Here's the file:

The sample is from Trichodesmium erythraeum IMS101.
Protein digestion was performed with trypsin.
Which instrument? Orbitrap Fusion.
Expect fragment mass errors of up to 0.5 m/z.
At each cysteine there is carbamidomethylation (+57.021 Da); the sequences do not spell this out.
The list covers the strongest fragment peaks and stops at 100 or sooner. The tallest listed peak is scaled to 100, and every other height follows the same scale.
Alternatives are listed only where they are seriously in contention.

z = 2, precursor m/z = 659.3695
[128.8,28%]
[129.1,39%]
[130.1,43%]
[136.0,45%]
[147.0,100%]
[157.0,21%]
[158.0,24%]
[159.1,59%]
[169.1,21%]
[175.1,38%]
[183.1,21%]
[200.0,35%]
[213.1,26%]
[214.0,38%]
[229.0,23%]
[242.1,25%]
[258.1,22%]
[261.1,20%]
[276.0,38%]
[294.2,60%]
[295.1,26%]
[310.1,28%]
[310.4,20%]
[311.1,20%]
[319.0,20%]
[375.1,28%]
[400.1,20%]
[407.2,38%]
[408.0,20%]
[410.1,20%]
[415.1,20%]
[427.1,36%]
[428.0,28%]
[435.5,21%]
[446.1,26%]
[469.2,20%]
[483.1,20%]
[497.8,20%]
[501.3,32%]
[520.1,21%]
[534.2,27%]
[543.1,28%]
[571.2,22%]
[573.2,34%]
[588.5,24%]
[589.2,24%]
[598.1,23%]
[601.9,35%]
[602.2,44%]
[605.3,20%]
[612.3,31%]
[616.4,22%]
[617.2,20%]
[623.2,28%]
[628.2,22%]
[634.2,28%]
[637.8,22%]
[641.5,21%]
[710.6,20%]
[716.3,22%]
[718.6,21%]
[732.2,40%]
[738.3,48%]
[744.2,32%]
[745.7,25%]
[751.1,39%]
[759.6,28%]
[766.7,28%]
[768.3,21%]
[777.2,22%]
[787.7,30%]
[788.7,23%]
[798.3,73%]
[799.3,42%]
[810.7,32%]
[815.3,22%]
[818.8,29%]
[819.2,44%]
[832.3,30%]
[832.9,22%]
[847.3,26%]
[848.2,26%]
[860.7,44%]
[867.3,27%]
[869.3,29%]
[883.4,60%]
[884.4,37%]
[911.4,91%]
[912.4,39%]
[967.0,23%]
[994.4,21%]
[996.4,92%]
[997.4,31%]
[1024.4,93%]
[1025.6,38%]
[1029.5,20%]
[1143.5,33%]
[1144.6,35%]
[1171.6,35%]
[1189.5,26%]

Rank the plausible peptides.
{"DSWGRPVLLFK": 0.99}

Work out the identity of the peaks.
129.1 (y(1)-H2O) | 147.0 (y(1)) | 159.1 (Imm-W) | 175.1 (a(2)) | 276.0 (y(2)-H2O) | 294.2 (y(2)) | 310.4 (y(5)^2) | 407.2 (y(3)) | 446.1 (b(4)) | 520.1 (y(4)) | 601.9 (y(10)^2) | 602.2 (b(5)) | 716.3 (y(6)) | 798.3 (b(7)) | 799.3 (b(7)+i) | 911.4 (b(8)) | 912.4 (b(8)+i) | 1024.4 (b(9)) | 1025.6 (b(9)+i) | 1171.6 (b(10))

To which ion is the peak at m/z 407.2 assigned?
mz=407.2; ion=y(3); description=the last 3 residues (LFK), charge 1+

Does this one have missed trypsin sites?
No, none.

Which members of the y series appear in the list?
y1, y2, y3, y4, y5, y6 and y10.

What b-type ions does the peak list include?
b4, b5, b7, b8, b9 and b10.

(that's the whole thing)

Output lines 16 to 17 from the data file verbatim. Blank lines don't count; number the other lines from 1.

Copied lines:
[159.1,59%]
[169.1,21%]